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Poster E78

Apparent Gray Matter Loss in Early Adolescence Cannot Be Explained by White Matter Growth

Poster Session E - Monday, April 15, 2024, 2:30 – 4:30 pm EDT, Sheraton Hall ABC

Jordan A. Chad1,2, Catherine Lebel2; 1Rotman Research Institute at Baycrest, 2University of Calgary

A fundamental puzzle about brain development is why the volume of gray matter (GM) apparently declines as white matter (WM) grows when children enter adolescence. The prevailing theory posits that an expanded distribution of myelin causes the inner edge of the GM to “whiten” while total brain volume remains steady, shifting the MRI-measured WM:GM boundary closer to the brain’s outer surface. This theory inherently predicts that GM volume loss is concurrent with WM volume growth across regions, within sexes and over time, although these predictions have yet to be explicitly tested. In this study, we test these predictions by mapping regional GM and WM volumetric changes in 2,333 participants of the Adolescent Behavioral Cognitive Development (ABCD) study aged 9-14 years who each received three MRI scans two years apart. We show that average GM and WM volume changes follow distinct spatial, temporal, and sex-specific patterns, indicating that GM volume loss is not balanced by WM volume growth, although cortical GM thinning is weakly correlated with WM growth in some regions. We conclude that myelin is not the main source of measured GM volume loss, and we propose alternative candidates.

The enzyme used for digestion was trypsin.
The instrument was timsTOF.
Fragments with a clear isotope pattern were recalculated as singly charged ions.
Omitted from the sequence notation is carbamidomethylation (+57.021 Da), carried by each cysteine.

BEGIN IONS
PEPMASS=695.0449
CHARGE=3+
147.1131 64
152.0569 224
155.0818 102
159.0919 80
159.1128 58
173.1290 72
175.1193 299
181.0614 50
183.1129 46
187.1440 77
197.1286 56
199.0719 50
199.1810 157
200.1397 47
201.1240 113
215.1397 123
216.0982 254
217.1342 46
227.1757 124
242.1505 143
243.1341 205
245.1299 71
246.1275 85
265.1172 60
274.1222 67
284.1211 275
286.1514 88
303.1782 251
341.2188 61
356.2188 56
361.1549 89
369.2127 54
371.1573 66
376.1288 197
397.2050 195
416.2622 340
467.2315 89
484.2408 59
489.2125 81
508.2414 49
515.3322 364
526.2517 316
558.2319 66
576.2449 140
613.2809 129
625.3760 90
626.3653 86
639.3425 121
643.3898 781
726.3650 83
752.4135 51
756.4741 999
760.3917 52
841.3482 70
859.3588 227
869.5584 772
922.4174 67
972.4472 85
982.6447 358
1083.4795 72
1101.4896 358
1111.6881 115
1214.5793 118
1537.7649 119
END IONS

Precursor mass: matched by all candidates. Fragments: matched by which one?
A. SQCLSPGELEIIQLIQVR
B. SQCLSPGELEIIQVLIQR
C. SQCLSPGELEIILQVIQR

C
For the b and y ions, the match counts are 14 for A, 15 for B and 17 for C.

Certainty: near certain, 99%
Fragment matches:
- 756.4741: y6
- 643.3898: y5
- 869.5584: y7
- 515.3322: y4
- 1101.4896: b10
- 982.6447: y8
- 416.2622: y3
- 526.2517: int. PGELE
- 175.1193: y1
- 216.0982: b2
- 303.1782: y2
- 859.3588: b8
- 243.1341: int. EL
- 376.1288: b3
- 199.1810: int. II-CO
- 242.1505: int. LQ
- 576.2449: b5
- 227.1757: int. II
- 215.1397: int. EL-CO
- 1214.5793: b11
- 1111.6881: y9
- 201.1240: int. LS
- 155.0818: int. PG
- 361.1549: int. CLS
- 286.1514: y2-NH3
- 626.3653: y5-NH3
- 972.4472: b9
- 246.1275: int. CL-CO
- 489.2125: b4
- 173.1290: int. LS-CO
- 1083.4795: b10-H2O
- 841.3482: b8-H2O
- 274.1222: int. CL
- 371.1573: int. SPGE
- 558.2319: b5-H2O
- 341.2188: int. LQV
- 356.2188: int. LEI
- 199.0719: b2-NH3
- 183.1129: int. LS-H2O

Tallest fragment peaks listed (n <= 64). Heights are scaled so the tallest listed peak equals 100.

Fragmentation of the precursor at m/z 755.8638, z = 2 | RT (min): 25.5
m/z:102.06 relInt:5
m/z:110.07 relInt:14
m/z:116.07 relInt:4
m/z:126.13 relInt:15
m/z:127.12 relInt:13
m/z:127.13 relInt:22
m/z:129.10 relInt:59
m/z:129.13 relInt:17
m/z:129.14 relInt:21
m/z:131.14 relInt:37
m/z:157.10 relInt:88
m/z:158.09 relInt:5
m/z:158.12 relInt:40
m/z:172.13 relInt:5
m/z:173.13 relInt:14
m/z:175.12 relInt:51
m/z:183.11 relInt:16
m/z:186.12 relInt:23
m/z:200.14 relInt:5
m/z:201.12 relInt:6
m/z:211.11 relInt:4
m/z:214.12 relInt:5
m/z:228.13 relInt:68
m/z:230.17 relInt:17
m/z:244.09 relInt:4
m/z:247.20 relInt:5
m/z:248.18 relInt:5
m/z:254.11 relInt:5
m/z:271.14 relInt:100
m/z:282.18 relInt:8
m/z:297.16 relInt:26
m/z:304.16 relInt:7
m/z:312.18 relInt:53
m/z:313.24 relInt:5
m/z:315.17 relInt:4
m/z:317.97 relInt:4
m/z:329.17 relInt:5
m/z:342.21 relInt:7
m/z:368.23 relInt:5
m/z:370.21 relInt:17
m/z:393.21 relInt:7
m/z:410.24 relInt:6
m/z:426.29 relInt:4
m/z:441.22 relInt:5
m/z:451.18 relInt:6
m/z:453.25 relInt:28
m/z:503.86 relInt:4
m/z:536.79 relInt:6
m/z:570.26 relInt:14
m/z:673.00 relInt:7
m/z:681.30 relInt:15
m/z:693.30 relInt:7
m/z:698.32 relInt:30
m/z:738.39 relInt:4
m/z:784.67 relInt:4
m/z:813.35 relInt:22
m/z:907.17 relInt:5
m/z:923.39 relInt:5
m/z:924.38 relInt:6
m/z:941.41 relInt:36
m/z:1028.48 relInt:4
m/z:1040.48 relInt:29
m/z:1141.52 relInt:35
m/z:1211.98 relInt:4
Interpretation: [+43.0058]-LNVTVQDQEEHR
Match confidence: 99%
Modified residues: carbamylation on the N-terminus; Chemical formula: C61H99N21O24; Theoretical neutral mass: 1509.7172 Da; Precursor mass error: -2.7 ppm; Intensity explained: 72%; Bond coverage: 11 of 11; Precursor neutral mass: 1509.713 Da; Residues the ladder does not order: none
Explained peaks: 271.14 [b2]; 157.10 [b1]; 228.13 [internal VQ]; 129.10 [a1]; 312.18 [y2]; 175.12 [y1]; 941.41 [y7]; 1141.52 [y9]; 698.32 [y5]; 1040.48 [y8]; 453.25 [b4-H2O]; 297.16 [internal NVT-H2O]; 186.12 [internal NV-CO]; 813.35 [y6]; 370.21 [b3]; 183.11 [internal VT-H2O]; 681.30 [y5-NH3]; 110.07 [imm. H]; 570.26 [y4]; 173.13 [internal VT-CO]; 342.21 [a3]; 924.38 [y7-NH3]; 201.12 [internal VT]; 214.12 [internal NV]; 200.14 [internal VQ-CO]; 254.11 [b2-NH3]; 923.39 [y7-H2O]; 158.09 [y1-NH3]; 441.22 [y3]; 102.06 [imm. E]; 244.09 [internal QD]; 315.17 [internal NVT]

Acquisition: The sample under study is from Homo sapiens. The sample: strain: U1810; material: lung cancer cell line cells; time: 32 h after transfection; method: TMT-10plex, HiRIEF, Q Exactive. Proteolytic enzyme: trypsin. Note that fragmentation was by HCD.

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April 13–16  |  2024